Tricky integral from calc 3 Arc Length question

  • #1
RJLiberator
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Homework Statement


Find the arc length of:

r(t)=<e^t, e^(-t),sqrt(2)*t>
from 0 to ln(2)

Homework Equations


L=integral from a to b of the magnitude of r'(t)

The Attempt at a Solution



Okay, this was an Exam question, the one exam question that I could not get on our Calc 3 exam. This breaks down into an integral. The answer is 3/2 and there seems to be an obvious trick that I am missing.

r'(t)=<e^t, -e^(-t), sqrt(2)>
Take the magnitude
sqrt((e^t)^2+(-e^-t)^2+2)
Take the integral of that from 0 to ln(2).

There is some trick here that I simply could not get. I spent an hour on this problem during the exam :p.
 

Answers and Replies

  • #2
LCKurtz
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Homework Statement


Find the arc length of:

r(t)=<e^t, e^(-t),sqrt(2)*t>
from 0 to ln(2)

Homework Equations


L=integral from a to b of the magnitude of r'(t)

The Attempt at a Solution



Okay, this was an Exam question, the one exam question that I could not get on our Calc 3 exam. This breaks down into an integral. The answer is 3/2 and there seems to be an obvious trick that I am missing.

r'(t)=<e^t, -e^(-t), sqrt(2)>
Take the magnitude
sqrt((e^t)^2+(-e^-t)^2+2)
Take the integral of that from 0 to ln(2).

There is some trick here that I simply could not get. I spent an hour on this problem during the exam :p.

Write that as$$
\sqrt{e^{2t} + 2 +e^{-2t}}$$and note that the quantity under the square root sign is a perfect square.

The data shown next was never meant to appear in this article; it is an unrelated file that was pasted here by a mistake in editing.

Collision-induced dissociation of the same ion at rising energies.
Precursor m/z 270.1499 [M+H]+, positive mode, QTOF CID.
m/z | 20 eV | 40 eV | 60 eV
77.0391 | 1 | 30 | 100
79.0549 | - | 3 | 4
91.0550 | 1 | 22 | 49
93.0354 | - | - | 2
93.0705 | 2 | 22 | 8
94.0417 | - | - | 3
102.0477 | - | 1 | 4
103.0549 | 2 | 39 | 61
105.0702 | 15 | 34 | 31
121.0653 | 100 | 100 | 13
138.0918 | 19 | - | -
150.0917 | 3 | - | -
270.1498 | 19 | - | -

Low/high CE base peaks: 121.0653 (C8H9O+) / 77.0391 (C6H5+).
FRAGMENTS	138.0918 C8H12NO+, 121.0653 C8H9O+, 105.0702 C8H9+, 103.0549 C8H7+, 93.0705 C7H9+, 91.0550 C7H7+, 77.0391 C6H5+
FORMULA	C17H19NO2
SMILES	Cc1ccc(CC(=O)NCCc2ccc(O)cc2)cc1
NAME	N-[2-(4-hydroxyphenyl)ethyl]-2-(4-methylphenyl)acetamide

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  • #3
RJLiberator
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I'm still not getting it. I've searched google for 'perfect square' and I see what it means, but how is it visible in this instance?
 
  • #4
Dick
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I'm still not getting it. I've searched google for 'perfect square' and I see what it means, but how is it visible in this instance?

Guess a factorization. If that's equal to (a+b)^2 what do you think a and b might be? Here's a hint. (e^x)^2=e^(2x). After you've guessed, check it.
 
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  • #5
RJLiberator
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Ugh, I sat here and thought about it for 30 minutes, but something isn't sticking out to me.

I know it must be in form (a+b)^2 so that the square root will cancel and the problem will be easily solvable.
Hm.
so we have: (e^(2x)+2+e^(-2x)).
The negative sign is throwing me off greatly.
 
  • #6
HallsofIvy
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[itex]e^{2x}= (e^x)^2[/itex]. [itex]e^{-2x}[/itex] is equal to [itex](e^{-x})^2[/itex].
 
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  • #7
RJLiberator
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Oh... I just got it, it clicked to perfection:
(e^x+e^(-x))^2

This way the e^(-x)*e^x cancel out to create 1+1=2.
A perfect square.

And then taking out the square root you simply are left with the integral of e^x+e^(-x).
 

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